Problem solved

Lawrence Solomon
National Post
March 5, 2005

It doesn’t add up. A private school in Toronto where whites feel lucky to have their children accepted in classes dominated by Asians and Indians. Where girls are the equal of boys in math. Where five and six-year-olds, as a matter of course, solve problems that befuddle kids many grades higher in conventional schools, public or private.

Welcome to Spirit of Math, a 600-student for-profit evening school that – with one 90-minute class per week – outperforms anything Canada produces. Until three years ago, Spirit of Math operated only in the outskirts of Toronto. Then, it licensed a school in Winnipeg. Two years ago it opened two more Toronto campuses. This fall, it expects to award its first franchise to a Toronto-area “Campus Developer” and, if the franchise-school concept proves successful, in coming years a new franchisee could be coming to a location near you.

Spirit of Math wasn’t always a for-profit school. Charles Ledger, the junior high school teacher who first developed the Spirit of Math program, began by teaching it (or “Ledger Math,” as his Grade 7, 8 and 9 students dubbed it) in the Toronto suburb of Willowdale in the 1980s. Spirit of Math proved so successful that the school soon dominated Canada’s math competitions, winning more Canadian Junior High School Championships than all other schools combined. His students also won most of the Canadian championships in the Pascal Contest, a national mathematics contest sponsored by the University of Waterloo, and more than 80% of the Ontario Team Championships.

This was more than Canada’s hide-bound public school system could fathom. The educational establishment decided it had nothing to learn from Ledger’s methods – his approach was peculiar to himself, could not be duplicated, and thus had no wider applicability, it decided. Not only were Ledger’s methods dismissed, after Spirit of Math was set up as a private school, the provincial Ministry of Education refused to give high school students credits for the math courses they took at Spirit of Math unless they also sat through day-school courses. The ministry won’t license Spirit of Math unless it operates on a 9 a.m. to 4 p.m. basis, and when an accredited Toronto-area day school that did operate on a 9 a.m. to 4 p.m. basis agreed to provide credits to Spirit of Math students that met its criteria, the ministry forced it to stop.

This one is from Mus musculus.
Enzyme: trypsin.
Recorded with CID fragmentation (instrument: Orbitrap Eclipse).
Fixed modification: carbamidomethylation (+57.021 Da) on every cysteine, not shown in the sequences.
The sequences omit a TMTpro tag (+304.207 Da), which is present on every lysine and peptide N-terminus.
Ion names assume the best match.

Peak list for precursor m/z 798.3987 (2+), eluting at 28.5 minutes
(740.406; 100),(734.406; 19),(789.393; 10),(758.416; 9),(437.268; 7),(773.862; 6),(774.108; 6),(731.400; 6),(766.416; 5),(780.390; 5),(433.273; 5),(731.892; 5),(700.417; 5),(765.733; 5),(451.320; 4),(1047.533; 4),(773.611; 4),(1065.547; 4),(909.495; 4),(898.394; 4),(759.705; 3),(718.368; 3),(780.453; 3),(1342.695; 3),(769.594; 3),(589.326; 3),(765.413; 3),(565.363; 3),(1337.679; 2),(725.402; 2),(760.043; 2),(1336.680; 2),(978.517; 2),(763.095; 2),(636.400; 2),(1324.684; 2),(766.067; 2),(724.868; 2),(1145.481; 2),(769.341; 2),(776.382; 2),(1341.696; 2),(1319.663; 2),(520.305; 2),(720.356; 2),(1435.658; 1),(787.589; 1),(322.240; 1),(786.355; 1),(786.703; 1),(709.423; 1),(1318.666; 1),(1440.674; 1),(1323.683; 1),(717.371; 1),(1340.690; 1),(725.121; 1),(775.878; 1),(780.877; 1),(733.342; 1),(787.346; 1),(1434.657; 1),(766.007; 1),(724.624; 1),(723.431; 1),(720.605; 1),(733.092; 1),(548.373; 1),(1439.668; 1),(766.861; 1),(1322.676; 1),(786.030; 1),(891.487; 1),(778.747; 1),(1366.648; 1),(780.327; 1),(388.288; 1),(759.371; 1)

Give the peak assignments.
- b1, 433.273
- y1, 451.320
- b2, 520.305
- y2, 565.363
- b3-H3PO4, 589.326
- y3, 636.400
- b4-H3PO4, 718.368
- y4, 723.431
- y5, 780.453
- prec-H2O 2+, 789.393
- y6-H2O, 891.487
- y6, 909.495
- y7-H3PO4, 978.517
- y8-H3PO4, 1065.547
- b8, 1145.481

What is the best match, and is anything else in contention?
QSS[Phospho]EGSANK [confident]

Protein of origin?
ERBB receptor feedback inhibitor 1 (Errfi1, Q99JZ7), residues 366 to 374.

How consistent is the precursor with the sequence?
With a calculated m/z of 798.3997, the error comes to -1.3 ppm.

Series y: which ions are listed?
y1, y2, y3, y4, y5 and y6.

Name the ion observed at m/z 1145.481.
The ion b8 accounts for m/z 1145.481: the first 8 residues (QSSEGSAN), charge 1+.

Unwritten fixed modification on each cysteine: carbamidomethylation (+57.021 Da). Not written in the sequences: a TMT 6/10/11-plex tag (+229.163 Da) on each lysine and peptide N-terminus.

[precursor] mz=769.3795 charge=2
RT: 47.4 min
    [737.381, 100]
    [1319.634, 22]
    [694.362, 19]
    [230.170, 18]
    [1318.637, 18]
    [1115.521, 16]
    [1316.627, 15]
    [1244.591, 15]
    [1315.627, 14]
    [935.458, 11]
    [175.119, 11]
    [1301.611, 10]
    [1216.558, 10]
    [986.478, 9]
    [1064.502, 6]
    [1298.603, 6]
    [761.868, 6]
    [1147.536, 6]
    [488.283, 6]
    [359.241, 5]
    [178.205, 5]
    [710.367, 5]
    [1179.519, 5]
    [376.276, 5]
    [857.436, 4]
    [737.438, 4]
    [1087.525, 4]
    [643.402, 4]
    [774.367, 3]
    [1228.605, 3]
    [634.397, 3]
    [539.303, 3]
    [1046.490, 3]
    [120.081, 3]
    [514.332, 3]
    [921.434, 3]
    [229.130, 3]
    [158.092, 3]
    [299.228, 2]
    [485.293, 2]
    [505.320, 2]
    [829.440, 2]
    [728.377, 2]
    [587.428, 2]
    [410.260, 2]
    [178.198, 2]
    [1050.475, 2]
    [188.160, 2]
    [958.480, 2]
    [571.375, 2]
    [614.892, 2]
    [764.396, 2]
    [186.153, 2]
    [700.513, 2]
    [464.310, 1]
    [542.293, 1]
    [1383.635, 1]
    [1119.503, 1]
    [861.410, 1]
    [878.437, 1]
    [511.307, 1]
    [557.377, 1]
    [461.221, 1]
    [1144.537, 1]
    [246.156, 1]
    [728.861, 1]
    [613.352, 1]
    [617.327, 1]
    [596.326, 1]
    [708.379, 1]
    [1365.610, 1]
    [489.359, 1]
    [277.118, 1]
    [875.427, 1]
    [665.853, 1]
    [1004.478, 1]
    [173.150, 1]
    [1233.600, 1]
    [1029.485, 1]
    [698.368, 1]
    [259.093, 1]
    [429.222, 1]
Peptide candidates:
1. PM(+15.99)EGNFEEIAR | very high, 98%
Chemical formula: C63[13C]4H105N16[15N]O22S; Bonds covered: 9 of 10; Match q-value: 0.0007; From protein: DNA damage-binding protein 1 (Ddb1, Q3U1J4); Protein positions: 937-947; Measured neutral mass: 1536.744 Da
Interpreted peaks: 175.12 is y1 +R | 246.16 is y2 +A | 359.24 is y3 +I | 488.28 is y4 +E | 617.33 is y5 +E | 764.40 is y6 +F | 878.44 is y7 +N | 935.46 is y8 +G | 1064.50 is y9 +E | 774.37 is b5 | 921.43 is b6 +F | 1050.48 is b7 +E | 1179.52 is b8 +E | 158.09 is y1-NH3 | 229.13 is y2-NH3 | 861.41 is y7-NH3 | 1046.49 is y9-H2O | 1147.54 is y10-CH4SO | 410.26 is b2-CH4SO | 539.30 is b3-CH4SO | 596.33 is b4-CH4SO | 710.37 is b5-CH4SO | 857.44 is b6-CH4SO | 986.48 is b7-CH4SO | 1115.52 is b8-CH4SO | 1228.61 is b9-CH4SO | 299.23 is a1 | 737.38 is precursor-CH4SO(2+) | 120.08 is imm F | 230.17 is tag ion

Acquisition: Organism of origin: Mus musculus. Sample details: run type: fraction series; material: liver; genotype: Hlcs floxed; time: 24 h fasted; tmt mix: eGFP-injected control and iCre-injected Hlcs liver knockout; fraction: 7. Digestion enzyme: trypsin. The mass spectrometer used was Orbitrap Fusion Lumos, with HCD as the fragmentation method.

Despite the views of education bureaucrats, the Spirit of Math approach is highly reproducible, as Ledger’s daughter and business partner, Kim Langen, now proves year after year. Langen trains teachers in her dad’s methods with extraordinary results – Spirit of Math students continue to take top honours in math competitions across North America. Little wonder that parents line up early to register their kids for Spirit of Math each May – the classes rapidly fill up – and that the school has had requests to work its magic in communities across the continent. Spirit of Math attracts mostly good math students, disproportionately from ethnic communities that place high value in their children’s education and are willing to spend the $35 per class required to make a difference. By making their students adept at numbers and teaching them how to think through problems, Spirit of Math soon has them going to the head of their day-school class.

To its own surprise, Spirit of Math has realized that it, too, underestimated how much kids can learn at an early age. It now raises the bar each year and introduces more concepts to their students at earlier ages. Sometimes, Spirit of Math discovers that learning is actually easier at young ages, as when it found that Grade 1 children more readily accepted the concept of negative numbers than children in Grade 4 or 5, the year that most schools introduce them.

To deliver its results, Spirit of Math also expects more of its teachers. Rather than lecturing to passive kids, teaching by rote, and prescribing set ways to solve problems, Spirit of Math finds ways of getting kids to discover solutions on their own, building their confidence and seizing on students’ insights to draw lessons for them at the precise moment they’re most receptive.

Spirit of Math succeeds partly because of its novel teaching methods and partly because it doesn’t put up with pretense. It won’t graduate students that haven’t mastered their material, or re-admit even bright students who don’t do its assignments. It thinks nothing of placing a less-able student in a lower grade with younger students, and it will even send such a child to a lower grade during the school year, if the child would otherwise slow down a class’s progress.

Is this heartless? “You don’t fool kids by pretending they have accomplished something they haven’t,” Langen states matter-of-factly. “They know when they’ve been given something that they haven’t had to work for.” She’s seen her kids thrive after they’ve been held back a year. Don’t these kids get teased, and lose self-esteem? “Kids don’t care [if their classmates are of different ages],” she says. “We often have kids from three to four different grades in the same year. Some kids skip a grade or two, some are held back.”

And some school systems imbue their students with the spirit of learning while others only dispirit them. If government-regulated school systems weren’t so rigid, and were able to adopt successful innovations in learning, parents wouldn’t be seeking outside schooling in large numbers. Until then, alternate schools will be filling the void, and doing the math.

Lawrence Solomon is executive director of Urban Renaissance Institute and Consumer Policy Institute, divisions of Toronto-based Energy Probe Research Foundation.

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